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Giraffe Center

The Giraffe center is an excellent place to visit. It gives you the chance to get up close with these tallest species on Earth. It was initiated as a rescue and rehabilitation project for the Rothschild Giraffe.

At the time the Center was founded, there were only 120 of them left at a ranch located in Western Kenya. Giraffe center is also referred to as African Fund for Endangered Wildlife Kenya. It was started as a non-profit organization as it was only for conservation purposes. The original building has been refurbished and converted to a majestic boutique hotel known as Giraffe Manor.

There are many enjoyable and fun activities in Nairobi you can undertake at the giraffe center. You may choose to hand-feed the graceful creatures, just observe them or even kiss them from a raised ground, which appears to be a fantastic experience. The rangers at the Center will provide you with special pellets that you should feed the giraffe. You may also see warthogs around just snuffling in the mud.

You can decide to take a forest walk that is self-guided in the nearby Gogo River Bird Sanctuary. What you should be aware of is that the Center was also created to provide conservation education to the youth of Kenya and school children.

Giraffe center gets 90 percent of its funding from sales made at the gift shop and teahouse. The entrance fee also contributes to this sum of money for the conservancy. This means if you visit the giraffe center, you are directly adding value to conservation education. Lots of fun activities in Nairobi that you can take part in at this conservancy.

History of the Giraffe Center

The Center was founded in 1979 to breed and make sure the Rothschild Giraffe does not become extinct. At the time they were remaining only 120 of them in the country. Conservation efforts escalated in 1983 when an environmental education center was opened for the youth.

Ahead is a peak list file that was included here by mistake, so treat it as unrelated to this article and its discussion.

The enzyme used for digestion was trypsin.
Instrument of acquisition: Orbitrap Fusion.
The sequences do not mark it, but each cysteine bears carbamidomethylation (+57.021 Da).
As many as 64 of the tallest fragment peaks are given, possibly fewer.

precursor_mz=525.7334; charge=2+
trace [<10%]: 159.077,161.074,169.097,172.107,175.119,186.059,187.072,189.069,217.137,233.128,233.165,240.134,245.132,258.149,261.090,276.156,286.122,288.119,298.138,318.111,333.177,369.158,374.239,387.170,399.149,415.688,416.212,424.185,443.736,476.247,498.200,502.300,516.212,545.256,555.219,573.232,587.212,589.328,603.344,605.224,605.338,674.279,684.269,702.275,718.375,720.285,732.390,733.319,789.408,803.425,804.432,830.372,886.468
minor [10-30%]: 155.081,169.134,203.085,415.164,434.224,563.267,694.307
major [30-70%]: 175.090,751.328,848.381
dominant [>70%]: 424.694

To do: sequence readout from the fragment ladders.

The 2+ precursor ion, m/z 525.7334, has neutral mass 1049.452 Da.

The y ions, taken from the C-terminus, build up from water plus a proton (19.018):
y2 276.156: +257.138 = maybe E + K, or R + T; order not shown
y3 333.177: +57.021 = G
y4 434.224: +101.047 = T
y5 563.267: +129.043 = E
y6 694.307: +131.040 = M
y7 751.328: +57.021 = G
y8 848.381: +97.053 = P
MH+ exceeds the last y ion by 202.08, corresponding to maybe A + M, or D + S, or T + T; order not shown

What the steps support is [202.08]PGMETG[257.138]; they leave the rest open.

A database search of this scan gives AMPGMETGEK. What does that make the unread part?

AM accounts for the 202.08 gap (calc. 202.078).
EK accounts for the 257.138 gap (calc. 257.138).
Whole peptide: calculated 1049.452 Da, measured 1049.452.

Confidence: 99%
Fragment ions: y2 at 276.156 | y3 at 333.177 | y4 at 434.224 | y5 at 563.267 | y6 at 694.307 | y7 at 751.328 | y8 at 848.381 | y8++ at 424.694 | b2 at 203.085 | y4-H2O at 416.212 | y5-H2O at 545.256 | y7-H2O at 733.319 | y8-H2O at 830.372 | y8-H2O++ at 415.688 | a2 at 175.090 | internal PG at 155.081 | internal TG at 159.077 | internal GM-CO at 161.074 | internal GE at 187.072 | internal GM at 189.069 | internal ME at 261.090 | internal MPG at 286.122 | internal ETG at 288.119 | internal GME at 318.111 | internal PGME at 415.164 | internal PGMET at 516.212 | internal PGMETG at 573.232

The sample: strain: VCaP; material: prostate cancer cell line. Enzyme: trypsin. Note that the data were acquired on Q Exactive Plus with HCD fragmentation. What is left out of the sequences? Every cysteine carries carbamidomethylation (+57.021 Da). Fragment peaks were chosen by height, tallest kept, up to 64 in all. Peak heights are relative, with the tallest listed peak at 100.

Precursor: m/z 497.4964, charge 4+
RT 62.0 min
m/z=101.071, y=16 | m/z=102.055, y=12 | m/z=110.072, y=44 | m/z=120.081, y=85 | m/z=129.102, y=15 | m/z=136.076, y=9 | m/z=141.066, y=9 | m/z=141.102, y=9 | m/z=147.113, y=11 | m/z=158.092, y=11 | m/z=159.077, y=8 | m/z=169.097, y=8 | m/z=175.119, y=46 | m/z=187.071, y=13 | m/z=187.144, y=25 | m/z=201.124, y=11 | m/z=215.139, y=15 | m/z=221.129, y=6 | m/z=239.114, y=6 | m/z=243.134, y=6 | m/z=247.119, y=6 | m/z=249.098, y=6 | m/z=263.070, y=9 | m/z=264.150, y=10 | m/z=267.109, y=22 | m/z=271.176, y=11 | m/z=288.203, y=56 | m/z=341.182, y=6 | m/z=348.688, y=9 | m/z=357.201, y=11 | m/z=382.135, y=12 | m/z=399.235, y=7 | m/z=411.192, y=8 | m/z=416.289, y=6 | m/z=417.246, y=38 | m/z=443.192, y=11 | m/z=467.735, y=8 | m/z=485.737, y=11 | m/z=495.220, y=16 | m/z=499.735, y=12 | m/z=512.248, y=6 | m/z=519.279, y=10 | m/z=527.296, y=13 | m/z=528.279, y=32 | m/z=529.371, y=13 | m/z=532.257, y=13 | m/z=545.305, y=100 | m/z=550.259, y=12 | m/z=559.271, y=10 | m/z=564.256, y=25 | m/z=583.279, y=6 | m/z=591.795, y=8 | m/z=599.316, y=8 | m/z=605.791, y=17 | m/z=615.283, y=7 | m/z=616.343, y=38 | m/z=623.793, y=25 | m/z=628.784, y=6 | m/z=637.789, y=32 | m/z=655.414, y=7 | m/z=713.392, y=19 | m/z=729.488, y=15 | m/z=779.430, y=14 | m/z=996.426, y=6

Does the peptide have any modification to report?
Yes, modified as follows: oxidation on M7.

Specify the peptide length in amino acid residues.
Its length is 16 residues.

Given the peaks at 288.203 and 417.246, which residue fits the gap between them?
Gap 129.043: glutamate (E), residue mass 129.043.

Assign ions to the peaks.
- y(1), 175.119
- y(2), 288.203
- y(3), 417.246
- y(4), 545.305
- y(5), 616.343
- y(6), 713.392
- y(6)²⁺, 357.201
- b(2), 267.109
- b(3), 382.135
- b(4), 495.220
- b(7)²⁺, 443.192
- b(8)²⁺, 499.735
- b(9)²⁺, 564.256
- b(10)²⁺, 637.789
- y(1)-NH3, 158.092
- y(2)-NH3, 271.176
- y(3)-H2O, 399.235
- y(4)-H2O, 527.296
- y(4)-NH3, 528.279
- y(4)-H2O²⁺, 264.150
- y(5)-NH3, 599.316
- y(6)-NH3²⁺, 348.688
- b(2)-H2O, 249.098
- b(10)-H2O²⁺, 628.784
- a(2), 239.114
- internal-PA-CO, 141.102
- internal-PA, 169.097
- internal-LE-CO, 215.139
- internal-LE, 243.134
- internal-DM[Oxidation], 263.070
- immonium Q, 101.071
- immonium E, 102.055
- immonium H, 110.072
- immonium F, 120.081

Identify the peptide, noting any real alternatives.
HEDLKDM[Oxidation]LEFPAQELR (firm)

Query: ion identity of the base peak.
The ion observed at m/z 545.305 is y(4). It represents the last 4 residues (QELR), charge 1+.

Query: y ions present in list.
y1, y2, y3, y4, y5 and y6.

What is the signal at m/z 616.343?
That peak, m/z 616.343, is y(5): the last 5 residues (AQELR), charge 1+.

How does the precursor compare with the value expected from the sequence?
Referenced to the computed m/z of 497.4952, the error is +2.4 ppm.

Today the Center engages in breeding more Rothschild Giraffes, trainer workshops, ecology trips, funding micro-projects, participates in national environmental competitions. AFEW also produces and monitors resource materials for ecological objectives.

Backdating to the early 70s, Jock and his wife Betty Leslie-Melville discovered that the Rothschild Giraffes were decreasing in number on Soy Ranch. The ranch was then to be subdivided in a bid to resettle landless people. This would categorically mean a tragic end to the existence of the Rothschild Giraffe.

Luckily the land was first to be used as a military base, and this gave the couple a window to relocate breeding herds to four national parks in the country. Jock and his wife also brought with them two young giraffes back to Nairobi in a suburb they were living. It was to create awareness on the conservation of giraffes.

More giraffes were brought into their “little conservancy” when they were filming a book they wrote about a giraffe. This means that there were a lot of giraffes at their homes, and this gave them the idea of creating a sanctuary for giraffes that will also offer education to Kenyan children.

So they raised funds and came up with the center which has been purchasing more and more land to increase its size and accommodate more activities. The center has been thriving so far because they have even been relocating some Rothschild giraffes to other sanctuaries and national parks such as Soy ranch and Ruma Game Reserve.

 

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